- The History and Development of Smith-Magenis Syndrome
- Genetics for beginners
- Understanding and managing behaviours
- Augmentive Communication
- DLA, SDS & Other Benefits
- Mental Capacity Act (Surgery Sessions)
- Achieving Objectives
- Wills and Trusts (Irwin Mitchell Solicitors)
- A Siblings’ Experience of SMS
- The Smith-Magenis Syndrome (SMS) Foundation UK Annual General Meeting
- Sleep Research Update
- Medical Management (with Ann C.M. Smith, M.A., D.Sc. (Hon))
- Diet and Weight Management
- What are Circadian Rhythms and Why does it matter?
- Positive Behaviour Support
- Transition from Residential School to Adult Services
- CAMHS Role (Services and Systems – Part 1) and (Approaches to Medication – Part 2)
- Physiotherapy (Adults)
CAMHS Role (Services and Systems – Part 1) and (Approaches to Medication – Part 2) by Duncan Manders
Dr Duncan Manders is a Consultant Child and Adolescent Psychiatrist and Honorary Clinical Senior Lecturer, University of Edinburgh, based at the Royal Hospital for Sick Children in Edinburgh. He currently works in a service for children up to the age of 18 with neurodisability including ADHD and other developmental disorders such as Autism and Learning Disability as well as providing psychiatric consultation to the department of paediatric neuroscience at the RHSC. His specialist clinical interest is the role of psychopharmacology in children with neurodevelopmental disorders. Previous Consultant responsibilities in Edinburgh have included Paediatric Liaison Psychiatrist to the Royal Hospital for Sick Children and consultant for the adolescent in patient unit. From 2008 to 2016 he was Clinical Director for NHS Lothian CAMHS.
Transition from Residential School to Adult Services by Serena Tomlinson
The “Transition to adult social care from residential educational settings” project is a new research project being undertaken at the Tizard Centre, University of Kent. The project focuses on young people’s transition from residential schools and colleges in order to understand how this process is managed, and its outcomes. This session will give an overview of the project, present initial findings from phase 1 and seek views about the methodology for interviews with family carers during phase 2.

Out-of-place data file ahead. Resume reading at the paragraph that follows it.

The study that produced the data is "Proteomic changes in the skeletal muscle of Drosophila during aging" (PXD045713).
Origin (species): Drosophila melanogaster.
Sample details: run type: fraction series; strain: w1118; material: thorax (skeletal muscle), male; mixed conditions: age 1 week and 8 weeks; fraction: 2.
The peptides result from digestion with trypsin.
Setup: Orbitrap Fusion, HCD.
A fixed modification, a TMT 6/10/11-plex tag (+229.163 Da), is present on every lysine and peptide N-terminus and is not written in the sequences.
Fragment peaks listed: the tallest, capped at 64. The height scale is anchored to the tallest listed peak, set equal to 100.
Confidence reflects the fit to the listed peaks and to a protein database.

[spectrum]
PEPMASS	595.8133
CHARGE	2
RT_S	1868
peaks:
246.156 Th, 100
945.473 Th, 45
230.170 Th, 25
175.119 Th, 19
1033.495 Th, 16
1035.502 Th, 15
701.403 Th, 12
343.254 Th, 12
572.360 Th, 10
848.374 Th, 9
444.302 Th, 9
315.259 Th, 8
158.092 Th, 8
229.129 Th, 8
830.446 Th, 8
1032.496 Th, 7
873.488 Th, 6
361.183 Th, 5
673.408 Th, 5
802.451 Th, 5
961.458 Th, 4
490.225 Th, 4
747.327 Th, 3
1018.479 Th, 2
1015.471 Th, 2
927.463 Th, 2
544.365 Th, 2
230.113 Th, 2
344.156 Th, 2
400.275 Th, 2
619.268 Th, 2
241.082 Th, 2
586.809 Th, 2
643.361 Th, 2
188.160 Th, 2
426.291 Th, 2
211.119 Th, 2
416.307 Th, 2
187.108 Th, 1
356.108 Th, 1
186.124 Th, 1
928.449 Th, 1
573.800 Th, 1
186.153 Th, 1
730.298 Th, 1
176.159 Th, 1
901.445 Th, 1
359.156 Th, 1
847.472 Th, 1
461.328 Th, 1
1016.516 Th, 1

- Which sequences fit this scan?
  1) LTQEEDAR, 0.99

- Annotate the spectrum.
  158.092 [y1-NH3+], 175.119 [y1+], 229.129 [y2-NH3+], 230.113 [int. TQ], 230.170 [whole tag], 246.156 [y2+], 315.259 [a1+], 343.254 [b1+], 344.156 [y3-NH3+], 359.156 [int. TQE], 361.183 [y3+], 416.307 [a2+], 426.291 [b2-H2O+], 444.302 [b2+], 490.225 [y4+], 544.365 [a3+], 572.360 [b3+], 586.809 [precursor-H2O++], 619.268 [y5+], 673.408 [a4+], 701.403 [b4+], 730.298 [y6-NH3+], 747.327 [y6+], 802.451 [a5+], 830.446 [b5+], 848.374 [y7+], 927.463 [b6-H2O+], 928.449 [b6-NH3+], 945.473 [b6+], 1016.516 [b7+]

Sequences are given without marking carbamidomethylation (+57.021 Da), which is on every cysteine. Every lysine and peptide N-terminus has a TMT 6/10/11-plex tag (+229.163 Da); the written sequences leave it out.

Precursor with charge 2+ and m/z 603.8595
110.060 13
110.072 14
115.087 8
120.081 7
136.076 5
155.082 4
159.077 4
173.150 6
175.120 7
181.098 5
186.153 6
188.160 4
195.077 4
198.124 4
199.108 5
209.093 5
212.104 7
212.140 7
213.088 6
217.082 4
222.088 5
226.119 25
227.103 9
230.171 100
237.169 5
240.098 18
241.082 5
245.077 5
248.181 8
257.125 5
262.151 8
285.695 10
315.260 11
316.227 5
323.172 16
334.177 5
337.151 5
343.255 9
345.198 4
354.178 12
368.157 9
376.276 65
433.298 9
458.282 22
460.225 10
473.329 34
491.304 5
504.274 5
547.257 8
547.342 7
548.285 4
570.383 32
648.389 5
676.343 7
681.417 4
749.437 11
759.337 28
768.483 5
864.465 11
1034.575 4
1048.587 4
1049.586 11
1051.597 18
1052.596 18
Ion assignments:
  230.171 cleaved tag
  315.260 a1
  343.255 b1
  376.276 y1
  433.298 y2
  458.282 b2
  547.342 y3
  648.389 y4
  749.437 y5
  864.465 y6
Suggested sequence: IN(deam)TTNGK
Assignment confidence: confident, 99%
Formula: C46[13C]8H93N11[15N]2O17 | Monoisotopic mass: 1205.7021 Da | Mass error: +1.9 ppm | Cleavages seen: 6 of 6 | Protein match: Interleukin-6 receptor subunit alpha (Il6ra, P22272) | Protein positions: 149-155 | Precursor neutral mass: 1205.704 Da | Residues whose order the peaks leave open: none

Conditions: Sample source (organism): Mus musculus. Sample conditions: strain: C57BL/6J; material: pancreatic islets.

Positive Behaviour Support by Serena Tomlinson
Positive Behavioural Support (PBS) is a multicomponent framework for supporting people who display behaviours that could be described as challenging (such as self injury, aggression, or property destruction). It is recognised as being an ethical and effective way to provide support and it has been recommended in a number of policy and professional guidance documents within the UK. This session will give an overview of the PBS framework, how it is delivered, and the use of PBS in the UK.
What are circadian rhythms and why does it matter? by Dr. Christopher-James Harvey
An over of the sleep and circadian system, it’s role in optimal functioning and how we can manipulate it.
I completed an honours degree in psychology at the University of Glasgow in 2008. Later that year I began studying for my Ph.D. under the supervision of Professor Colin Espie. I was awarded a Ph.D. in psychological medicine in 2012. My research focused on defining phenotypical vulnerability to insomnia, investigating the interaction between personality, coping style and physiological response to stress (cortisol, fMRI, heart-rate).